On Democracy and Emergency Managers
By Jimmy Johnson
Progressive Michiganders have, in response to the proposed and imposed emergency managers, opposed the emergency manager (EM) laws as attacks on or subversions of democracy. This concern is based primarily around the emergency managers’ ability to dismiss the decision-making power of elected officials. This, in effect, removes the franchise from subject populations by disempowering those who won office by the vote.
There are countless good reasons to oppose the petty tyrant EMs, but opposing them on the grounds that the EM invalidates a pre-existing democratic norm both overvalues the status quo ante (for example, Mayor Bing vs. Emergency Manager equal horrible options to choose from) and misconstrues democracy.
Michigan governors appointed “emergency managers” to (mis)manage parts of or entire city bureaucracies since 2000. Former governors Engler and Granholm and current Gov. Snyder declared that certain city governments, mostly of majority Black cities — the white supremacist application of the EM laws, exactly whose vote is getting tossed out? — has been somewhat ignored, were so poorly run that the decision-making power should be devolved to the state government.
The governors imposed EMs on Benton Harbor, Detroit, Ecorse, Flint, Hamtramck, Highland Park and Pontiac along with, separately, the Detroit and Highland Park school districts. Wherever appointed, the EM takes on decision-making power formerly held by elected officials. It is this aspect, along with the EM’s power to renegotiate union contracts, that critics cite as reasons why EMs are an attack on democracy. Some go so far as to describe EMs as occupying powers. EMs certainly remove local decision-making power and effectively remove voting rights for subject populations, making mere seat-warmers of elected officials. But a quick look at social movements in history puts to question the image of democracy offered by critics.
This is clear in situations where populations previously denied voting rights participate in shaping politics. The Civil Rights Movement against racial segregation had its greatest successes before most southern Black folk had access to the polls. Virtually all the benchmark victories won by the Civil Rights Movement — the Civil Rights Act, school desegregation, the Voting Rights Act, an end to Jim Crow laws, etc. — were won in spite of the fact that southern Blacks were largely denied voting rights. If by “democracy” we mean “voting” rights, then the Civil Rights Movement won access to democracy. But if by “democracy” we mean the mass participation in shaping politics, then the Civil Rights Movement arguably produced broader democracy in the period before it won voting rights than after, despite the extension of the franchise (see the new book “Black Against Empire: The History and Politics of the Black Panther Party” for a discussion on the Civil Rights Movement as an insurgent social movement and the end of that insurgency with the Voting Rights Act and end of de jure segregation). The franchise did not allow access to democracy; the franchise was won through democracy.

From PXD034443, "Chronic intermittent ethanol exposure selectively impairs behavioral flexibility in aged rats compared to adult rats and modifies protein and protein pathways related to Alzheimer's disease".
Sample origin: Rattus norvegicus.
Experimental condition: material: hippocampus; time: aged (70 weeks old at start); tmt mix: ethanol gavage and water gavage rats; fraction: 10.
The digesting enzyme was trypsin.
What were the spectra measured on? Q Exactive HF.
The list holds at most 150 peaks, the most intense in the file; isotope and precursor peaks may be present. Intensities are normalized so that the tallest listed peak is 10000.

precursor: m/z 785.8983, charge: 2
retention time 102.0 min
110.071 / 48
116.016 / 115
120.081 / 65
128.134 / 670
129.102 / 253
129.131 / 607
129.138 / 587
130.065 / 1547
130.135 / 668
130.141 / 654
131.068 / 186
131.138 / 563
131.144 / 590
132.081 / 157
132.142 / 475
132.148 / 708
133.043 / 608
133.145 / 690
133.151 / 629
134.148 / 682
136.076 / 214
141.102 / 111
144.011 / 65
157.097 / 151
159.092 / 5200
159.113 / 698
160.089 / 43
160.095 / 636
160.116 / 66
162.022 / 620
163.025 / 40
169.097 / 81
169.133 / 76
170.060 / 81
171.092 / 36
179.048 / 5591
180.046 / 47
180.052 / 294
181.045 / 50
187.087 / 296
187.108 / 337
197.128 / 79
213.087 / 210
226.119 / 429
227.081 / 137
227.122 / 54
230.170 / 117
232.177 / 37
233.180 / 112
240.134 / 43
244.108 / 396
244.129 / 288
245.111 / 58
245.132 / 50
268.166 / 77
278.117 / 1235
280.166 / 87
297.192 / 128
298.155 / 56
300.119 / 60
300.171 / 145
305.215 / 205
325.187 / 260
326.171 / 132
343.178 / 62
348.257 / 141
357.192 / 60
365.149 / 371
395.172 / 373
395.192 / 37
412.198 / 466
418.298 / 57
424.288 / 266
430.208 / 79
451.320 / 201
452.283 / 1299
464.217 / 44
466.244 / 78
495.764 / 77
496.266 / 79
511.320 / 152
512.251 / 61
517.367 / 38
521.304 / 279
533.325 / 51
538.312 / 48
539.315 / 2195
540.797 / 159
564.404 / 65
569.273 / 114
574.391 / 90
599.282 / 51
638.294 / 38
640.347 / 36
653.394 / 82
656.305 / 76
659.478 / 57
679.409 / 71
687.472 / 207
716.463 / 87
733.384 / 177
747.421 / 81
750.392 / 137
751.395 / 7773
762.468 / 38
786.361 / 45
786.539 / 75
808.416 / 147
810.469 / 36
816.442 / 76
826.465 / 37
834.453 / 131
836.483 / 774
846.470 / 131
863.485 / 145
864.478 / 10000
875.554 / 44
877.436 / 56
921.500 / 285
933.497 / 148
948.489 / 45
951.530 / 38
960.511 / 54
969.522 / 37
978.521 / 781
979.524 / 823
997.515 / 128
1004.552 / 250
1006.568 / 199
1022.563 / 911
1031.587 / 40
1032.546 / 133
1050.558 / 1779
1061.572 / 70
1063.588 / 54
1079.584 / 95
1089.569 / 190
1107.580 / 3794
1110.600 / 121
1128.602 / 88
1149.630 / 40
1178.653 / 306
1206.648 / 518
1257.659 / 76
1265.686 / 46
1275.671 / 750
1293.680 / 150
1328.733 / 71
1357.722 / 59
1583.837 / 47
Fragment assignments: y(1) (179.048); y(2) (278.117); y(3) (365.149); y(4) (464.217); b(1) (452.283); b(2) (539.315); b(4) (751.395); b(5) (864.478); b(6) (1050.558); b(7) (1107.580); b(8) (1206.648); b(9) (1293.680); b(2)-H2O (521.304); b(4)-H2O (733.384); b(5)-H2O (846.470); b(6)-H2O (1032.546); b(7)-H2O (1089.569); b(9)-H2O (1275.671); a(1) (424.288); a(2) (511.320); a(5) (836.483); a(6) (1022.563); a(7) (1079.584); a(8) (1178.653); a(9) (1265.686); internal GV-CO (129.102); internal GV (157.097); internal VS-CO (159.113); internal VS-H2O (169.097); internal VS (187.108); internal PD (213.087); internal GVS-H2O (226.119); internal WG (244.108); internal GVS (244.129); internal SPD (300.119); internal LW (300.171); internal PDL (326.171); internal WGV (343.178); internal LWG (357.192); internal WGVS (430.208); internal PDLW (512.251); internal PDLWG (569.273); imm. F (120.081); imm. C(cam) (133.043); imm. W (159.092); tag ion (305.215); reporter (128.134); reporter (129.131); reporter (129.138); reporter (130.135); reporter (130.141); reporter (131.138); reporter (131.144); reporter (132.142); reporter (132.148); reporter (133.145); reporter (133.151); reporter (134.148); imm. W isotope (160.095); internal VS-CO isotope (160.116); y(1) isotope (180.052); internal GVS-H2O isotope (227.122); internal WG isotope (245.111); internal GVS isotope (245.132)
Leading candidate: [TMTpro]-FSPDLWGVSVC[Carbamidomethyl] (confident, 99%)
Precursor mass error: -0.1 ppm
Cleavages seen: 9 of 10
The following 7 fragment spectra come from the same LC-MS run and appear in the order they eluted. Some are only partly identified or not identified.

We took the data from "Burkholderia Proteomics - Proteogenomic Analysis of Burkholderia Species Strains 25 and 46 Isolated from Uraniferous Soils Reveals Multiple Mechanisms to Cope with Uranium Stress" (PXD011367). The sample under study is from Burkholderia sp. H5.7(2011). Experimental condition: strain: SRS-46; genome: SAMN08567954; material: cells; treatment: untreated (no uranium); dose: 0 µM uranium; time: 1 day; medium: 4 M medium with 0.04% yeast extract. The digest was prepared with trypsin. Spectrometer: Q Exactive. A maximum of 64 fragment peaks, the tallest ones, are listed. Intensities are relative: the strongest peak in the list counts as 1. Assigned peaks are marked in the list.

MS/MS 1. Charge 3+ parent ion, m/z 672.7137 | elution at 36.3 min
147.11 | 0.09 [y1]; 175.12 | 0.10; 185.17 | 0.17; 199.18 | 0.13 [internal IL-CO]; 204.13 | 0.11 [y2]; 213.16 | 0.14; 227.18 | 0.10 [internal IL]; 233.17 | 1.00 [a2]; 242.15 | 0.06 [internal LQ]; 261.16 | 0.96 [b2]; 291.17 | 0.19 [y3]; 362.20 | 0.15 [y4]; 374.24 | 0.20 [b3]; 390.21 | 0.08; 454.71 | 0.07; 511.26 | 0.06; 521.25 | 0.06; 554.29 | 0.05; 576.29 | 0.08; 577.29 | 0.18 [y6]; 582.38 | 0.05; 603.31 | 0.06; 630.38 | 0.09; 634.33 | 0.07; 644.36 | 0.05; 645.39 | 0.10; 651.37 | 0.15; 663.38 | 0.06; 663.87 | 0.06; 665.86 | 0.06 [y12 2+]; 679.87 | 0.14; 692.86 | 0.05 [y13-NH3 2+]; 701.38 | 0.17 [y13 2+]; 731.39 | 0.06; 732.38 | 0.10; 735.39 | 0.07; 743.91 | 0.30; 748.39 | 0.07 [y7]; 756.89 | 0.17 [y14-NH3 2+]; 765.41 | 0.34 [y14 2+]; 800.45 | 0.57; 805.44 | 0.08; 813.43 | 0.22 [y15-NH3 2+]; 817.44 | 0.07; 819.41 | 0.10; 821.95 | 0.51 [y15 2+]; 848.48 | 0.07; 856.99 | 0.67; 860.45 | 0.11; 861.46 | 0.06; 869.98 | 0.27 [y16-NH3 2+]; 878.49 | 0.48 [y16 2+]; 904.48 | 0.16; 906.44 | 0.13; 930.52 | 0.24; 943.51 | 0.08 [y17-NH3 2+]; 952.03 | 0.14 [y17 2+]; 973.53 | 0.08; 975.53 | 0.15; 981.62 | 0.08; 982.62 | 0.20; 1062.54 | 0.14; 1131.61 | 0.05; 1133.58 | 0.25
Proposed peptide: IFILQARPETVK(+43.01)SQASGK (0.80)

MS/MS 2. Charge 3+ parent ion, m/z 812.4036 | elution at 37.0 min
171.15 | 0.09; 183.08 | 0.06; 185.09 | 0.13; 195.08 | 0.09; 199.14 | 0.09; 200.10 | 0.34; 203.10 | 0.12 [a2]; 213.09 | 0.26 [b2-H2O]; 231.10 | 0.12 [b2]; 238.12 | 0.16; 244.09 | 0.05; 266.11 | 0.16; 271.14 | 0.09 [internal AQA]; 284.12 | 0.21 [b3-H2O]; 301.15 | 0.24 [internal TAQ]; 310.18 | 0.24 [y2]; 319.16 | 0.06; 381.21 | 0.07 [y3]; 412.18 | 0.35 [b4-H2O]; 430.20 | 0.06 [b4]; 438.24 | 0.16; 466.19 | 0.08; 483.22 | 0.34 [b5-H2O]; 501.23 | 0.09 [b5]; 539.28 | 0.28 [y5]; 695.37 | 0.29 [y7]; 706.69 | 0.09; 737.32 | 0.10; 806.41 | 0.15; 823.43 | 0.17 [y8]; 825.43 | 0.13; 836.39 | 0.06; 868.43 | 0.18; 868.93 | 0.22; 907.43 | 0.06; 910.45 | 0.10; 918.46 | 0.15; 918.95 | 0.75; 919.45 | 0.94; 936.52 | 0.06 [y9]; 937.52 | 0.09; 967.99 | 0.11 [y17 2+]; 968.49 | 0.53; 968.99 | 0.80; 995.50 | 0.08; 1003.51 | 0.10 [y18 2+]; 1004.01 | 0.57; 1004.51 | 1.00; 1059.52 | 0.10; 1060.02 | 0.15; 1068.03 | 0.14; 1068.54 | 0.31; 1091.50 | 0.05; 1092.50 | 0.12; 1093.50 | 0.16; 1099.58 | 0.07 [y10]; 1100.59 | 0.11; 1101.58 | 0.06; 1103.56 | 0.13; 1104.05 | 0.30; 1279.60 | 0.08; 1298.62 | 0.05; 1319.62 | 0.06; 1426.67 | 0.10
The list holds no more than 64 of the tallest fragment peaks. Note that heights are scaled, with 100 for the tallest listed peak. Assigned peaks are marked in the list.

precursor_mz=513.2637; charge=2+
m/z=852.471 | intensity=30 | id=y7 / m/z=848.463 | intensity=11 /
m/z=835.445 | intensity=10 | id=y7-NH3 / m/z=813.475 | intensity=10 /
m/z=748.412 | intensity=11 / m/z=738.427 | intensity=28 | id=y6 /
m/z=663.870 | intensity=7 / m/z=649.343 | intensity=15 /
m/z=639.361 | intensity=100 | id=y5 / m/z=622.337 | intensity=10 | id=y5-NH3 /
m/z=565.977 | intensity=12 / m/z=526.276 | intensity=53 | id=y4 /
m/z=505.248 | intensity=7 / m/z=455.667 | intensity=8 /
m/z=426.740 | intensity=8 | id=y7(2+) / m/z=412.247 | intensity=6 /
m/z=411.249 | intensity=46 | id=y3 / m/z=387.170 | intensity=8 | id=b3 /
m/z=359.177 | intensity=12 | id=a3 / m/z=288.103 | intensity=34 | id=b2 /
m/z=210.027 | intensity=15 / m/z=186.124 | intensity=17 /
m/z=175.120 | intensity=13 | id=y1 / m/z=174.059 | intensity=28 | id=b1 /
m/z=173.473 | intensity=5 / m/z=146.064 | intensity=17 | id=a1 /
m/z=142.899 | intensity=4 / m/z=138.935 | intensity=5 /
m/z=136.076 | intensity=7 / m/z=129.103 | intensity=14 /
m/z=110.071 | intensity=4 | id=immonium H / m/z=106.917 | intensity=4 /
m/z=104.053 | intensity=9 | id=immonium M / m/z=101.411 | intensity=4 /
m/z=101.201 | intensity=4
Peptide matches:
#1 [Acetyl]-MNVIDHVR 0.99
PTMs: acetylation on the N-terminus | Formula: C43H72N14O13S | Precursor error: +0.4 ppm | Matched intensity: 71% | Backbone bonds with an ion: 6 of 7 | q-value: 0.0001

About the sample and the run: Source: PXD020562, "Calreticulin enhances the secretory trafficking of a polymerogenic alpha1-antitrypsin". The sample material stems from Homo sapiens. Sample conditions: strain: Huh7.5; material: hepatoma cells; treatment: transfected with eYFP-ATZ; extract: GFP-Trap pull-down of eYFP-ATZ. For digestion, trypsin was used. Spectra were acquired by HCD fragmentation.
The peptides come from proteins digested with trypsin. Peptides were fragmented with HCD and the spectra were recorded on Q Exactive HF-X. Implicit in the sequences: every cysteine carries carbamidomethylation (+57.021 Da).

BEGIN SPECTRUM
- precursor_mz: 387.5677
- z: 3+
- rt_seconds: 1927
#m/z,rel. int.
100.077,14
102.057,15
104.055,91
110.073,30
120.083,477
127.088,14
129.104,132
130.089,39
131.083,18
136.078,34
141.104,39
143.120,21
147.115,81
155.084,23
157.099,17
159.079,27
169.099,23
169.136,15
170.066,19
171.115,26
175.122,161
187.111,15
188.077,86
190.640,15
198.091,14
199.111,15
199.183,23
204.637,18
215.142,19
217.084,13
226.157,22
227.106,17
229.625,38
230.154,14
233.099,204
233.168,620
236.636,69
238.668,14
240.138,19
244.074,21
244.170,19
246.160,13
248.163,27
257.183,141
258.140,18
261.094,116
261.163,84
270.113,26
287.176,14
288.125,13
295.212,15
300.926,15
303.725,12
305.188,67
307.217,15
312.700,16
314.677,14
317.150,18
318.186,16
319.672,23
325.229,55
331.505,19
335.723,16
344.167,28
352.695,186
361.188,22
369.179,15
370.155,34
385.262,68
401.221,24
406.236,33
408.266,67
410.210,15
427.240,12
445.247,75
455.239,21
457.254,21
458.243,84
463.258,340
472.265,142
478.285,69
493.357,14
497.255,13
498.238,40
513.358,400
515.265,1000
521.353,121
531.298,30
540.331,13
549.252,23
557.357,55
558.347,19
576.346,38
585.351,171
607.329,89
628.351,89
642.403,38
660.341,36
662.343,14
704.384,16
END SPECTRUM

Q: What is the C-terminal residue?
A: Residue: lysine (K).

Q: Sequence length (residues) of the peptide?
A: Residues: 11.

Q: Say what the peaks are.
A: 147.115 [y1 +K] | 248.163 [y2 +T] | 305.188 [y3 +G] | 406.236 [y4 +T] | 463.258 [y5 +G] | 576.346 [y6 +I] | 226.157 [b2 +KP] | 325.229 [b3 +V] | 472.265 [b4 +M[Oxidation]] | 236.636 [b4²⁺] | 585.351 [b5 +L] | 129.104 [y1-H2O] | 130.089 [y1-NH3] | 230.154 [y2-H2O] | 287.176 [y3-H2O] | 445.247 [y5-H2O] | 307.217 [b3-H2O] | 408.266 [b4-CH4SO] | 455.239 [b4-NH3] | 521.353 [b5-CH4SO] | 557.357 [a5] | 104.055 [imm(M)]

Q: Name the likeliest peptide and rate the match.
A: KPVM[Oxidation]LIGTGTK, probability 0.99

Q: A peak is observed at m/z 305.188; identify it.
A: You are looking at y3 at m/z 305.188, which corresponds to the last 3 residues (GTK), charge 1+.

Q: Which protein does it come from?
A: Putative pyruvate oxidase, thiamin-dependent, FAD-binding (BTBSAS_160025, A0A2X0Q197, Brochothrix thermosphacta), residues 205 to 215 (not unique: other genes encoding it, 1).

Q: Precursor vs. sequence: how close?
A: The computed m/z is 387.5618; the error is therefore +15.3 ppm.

Women’s suffrage throughout the world is another example of the shaping of politics by people denied the vote. Migrant justice is yet another realm where the communities leading the struggle do so with restricted access to voting. Anti-apartheid and decolonization struggles have been fought and won in spite of the lack of voting rights. Such mass participation in politics seems far more democratic than any recent election we’ve had in Detroit.
These social justice victories — like so many throughout history — were won through making impossible the daily conduct of business. Organizers and community members in these movements interacted directly with power — primarily through confrontation — and shaped politics through these interactions. Electoral campaigns, however, simply allocate power from one person who already has it (the incumbent) to another (the challenger) without, generally speaking, the electoral base playing a significant role in shaping politics. In such a system, the elections are not central to democracy and those holding office are not significant repositories of democratic power.
Does Gov. Snyder intend for the EM to replace local decision-making power? Obviously. But Snyder and the EMs can only do so if we avoid mass participation in politics, if we reject democracy. If, however, we embrace democracy, then we can shape politics directly through creative participation and disrupt the EMs and their regressive plans. We can decide to not cooperate with the impoverished view of politics — (s)elected officials as being the sole legitimate possessors of political power — that gives the EMs their power. The governor can only succeed if we cooperate with the image of governance he’s relying upon. We can do better. We, like subjects of undemocratic rule throughout history, can become ungovernable.
Jimmy Johnson is an unemployed Detroiter. He can be reached at firstname.lastname@example.org